In my life, the personal and political have been indivisible.  And I have judged both our society and myself accordingly: Are we improving?  Are we doing everything in our power to become better and better?

After all these years, though, I have come to doubt the American belief in continual progress, and to think that we step backwards almost as much as forward.  In the political realm, the doubt has tormented me.  I am like a religious person feeling abandoned by God.  I have not given up the hope that our society can reach towards its ideals but I have stopped believing that the objective is near or inevitable, and I have come to believe that there are powerful forces of reaction, like tribalism, fear, and greed that stand in the way.

I have begun to wonder if, instead of constant progress, we will always alternate between coming together and falling apart as a people, that we will periodically overcome the greed of the few but that they, the rich and powerful, will have their day, as well.  The pattern has come to seem more circular than the simple, upward trajectory that had been my lifelong faith.

Naturally, getting old has dampened my faith in a constant upward personal trajectory.  But I’ve also discovered that there are some profound rewards for letting go the need for continual improvement and the harsh self evaluation that comes with a failure to fulfill that ideal.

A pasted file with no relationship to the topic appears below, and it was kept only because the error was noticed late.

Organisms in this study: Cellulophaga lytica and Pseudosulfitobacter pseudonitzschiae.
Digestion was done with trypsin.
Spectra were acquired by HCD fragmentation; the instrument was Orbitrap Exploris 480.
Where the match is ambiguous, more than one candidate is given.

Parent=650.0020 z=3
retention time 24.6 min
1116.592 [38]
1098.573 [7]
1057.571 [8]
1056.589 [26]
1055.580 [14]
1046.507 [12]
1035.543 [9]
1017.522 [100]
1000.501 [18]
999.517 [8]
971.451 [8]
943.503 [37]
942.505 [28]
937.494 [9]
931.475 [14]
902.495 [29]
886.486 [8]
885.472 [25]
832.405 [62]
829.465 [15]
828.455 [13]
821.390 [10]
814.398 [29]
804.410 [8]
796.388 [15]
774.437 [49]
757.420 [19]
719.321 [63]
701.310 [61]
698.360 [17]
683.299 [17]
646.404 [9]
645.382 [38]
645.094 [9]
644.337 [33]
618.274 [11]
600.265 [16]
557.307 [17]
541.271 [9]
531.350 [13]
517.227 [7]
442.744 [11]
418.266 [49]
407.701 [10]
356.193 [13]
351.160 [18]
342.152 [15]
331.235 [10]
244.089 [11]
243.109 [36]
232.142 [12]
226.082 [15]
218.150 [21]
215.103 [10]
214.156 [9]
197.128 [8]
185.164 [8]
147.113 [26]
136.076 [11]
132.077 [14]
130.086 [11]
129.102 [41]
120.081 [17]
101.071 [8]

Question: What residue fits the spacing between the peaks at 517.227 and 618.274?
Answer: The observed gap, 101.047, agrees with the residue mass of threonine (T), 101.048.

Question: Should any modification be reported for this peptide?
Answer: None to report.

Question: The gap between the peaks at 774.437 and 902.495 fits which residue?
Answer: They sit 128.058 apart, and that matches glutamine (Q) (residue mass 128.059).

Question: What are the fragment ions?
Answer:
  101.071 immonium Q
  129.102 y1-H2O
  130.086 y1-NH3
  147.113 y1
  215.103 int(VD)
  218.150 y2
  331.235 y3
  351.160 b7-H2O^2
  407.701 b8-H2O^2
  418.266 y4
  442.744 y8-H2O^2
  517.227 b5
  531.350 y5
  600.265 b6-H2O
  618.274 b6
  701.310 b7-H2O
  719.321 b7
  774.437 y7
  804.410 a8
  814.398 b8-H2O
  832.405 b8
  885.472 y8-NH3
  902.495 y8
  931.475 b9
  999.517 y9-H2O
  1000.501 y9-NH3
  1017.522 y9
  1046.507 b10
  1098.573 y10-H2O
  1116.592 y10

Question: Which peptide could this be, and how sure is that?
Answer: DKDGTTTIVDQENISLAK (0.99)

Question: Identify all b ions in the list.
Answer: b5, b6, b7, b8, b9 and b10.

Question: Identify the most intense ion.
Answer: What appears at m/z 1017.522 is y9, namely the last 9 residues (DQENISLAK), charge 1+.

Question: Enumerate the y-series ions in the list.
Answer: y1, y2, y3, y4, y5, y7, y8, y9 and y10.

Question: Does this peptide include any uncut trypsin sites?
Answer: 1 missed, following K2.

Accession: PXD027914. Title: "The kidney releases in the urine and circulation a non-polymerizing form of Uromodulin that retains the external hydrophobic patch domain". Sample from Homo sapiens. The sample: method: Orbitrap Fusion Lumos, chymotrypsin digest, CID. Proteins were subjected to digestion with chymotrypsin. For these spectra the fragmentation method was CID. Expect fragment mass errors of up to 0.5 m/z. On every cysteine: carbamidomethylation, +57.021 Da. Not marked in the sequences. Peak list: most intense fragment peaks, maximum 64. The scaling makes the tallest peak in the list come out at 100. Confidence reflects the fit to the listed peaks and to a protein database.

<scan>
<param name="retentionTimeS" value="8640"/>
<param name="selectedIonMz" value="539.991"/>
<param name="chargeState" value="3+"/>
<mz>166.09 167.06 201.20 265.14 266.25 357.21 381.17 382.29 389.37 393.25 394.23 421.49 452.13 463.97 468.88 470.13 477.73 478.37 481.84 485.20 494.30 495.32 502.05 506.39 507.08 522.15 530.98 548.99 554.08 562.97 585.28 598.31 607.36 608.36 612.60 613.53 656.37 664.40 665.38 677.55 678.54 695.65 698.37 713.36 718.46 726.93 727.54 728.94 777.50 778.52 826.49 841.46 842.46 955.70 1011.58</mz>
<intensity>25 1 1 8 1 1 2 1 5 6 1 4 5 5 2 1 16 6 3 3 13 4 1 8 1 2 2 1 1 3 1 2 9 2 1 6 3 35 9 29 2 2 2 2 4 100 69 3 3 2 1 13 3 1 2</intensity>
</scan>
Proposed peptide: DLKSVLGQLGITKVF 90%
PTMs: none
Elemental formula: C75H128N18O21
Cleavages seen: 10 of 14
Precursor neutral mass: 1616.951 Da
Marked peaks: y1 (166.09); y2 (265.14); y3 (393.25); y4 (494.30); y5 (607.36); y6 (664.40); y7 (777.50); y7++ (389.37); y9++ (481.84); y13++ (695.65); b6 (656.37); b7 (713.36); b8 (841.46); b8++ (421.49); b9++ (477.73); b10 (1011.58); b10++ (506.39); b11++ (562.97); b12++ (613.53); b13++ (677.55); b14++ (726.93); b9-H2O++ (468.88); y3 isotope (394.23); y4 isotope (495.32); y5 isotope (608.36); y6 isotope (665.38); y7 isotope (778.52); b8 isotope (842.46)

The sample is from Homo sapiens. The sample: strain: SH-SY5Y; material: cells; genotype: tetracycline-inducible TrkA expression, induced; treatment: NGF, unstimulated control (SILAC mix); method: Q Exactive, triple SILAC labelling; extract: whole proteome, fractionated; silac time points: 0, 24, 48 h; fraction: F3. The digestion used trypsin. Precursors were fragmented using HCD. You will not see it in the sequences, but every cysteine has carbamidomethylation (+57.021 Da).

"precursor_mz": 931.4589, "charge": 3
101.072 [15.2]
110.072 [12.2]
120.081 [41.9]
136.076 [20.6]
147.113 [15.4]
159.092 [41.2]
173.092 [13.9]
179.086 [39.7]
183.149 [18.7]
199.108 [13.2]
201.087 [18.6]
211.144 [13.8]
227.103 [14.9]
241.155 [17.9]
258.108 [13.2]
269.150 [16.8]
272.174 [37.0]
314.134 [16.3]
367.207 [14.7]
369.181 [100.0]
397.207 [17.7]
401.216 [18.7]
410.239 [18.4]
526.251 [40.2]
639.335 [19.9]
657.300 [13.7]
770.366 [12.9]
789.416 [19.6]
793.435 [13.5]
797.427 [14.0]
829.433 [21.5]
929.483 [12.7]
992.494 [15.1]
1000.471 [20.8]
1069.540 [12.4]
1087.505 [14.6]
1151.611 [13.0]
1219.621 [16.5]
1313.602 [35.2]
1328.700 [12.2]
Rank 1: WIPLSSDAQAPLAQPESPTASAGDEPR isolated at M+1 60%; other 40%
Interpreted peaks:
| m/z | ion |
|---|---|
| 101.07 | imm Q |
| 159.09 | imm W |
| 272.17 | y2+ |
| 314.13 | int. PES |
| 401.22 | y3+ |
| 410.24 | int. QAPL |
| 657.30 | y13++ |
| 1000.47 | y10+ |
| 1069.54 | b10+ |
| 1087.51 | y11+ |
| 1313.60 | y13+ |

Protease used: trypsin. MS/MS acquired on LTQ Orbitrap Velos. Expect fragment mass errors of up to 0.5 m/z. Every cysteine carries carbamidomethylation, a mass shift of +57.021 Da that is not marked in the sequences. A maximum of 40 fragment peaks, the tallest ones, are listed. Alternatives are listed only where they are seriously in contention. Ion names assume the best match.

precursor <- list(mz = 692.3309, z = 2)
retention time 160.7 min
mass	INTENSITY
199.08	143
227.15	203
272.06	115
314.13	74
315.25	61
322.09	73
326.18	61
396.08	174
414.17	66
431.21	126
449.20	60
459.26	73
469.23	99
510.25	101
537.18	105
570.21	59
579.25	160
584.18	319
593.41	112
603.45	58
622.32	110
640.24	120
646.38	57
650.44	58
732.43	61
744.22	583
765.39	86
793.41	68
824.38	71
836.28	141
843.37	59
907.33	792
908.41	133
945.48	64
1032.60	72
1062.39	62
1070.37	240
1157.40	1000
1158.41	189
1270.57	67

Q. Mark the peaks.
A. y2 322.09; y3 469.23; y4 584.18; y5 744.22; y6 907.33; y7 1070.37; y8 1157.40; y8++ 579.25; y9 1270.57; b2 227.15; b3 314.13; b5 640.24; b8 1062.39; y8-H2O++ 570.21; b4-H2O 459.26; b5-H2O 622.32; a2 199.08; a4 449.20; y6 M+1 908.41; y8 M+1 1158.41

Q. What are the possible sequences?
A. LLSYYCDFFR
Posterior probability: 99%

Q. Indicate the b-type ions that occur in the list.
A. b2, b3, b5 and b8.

For most of my life, the promise of improvement seems to have served me well.  There were always aspirations and I love to reach towards goals.  Reaching towards those goals lent meaning to my life.  Believing in the future also comforted me when I was down.  Even if things weren’t working out now, they would do so in the future—if I gave it my best.  There was always the future for hard working people.

But living for improvement and living for the future also exacts a price.  It lends itself to a judgmental perspective, as if life were a competitive game in which you are winning and losing all the time.  The intense focus on that game brings anxiety and frequently causes us to ignore the present, the world we actually live in.

Let’s begin with judgment.  If you are always expected to improve—and, by adolescence, that expectation has been almost fully internalized—then you are always evaluating yourself.  Did I improve enough?  And you almost always come up short—especially if you have grown accustomed to setting the bar high.   It’s a very Calvinist way to live, very stern at its heart.  It almost reverts to the idea of “original sin.” In this case, you inevitably sin by not improving enough.  This is an attitude that does not permit you to rest.  It inhibits your ability to affirm and to enjoy your life.  Even if you’ve done well, there are other hurdles you should leap—you probably should have leapt them already.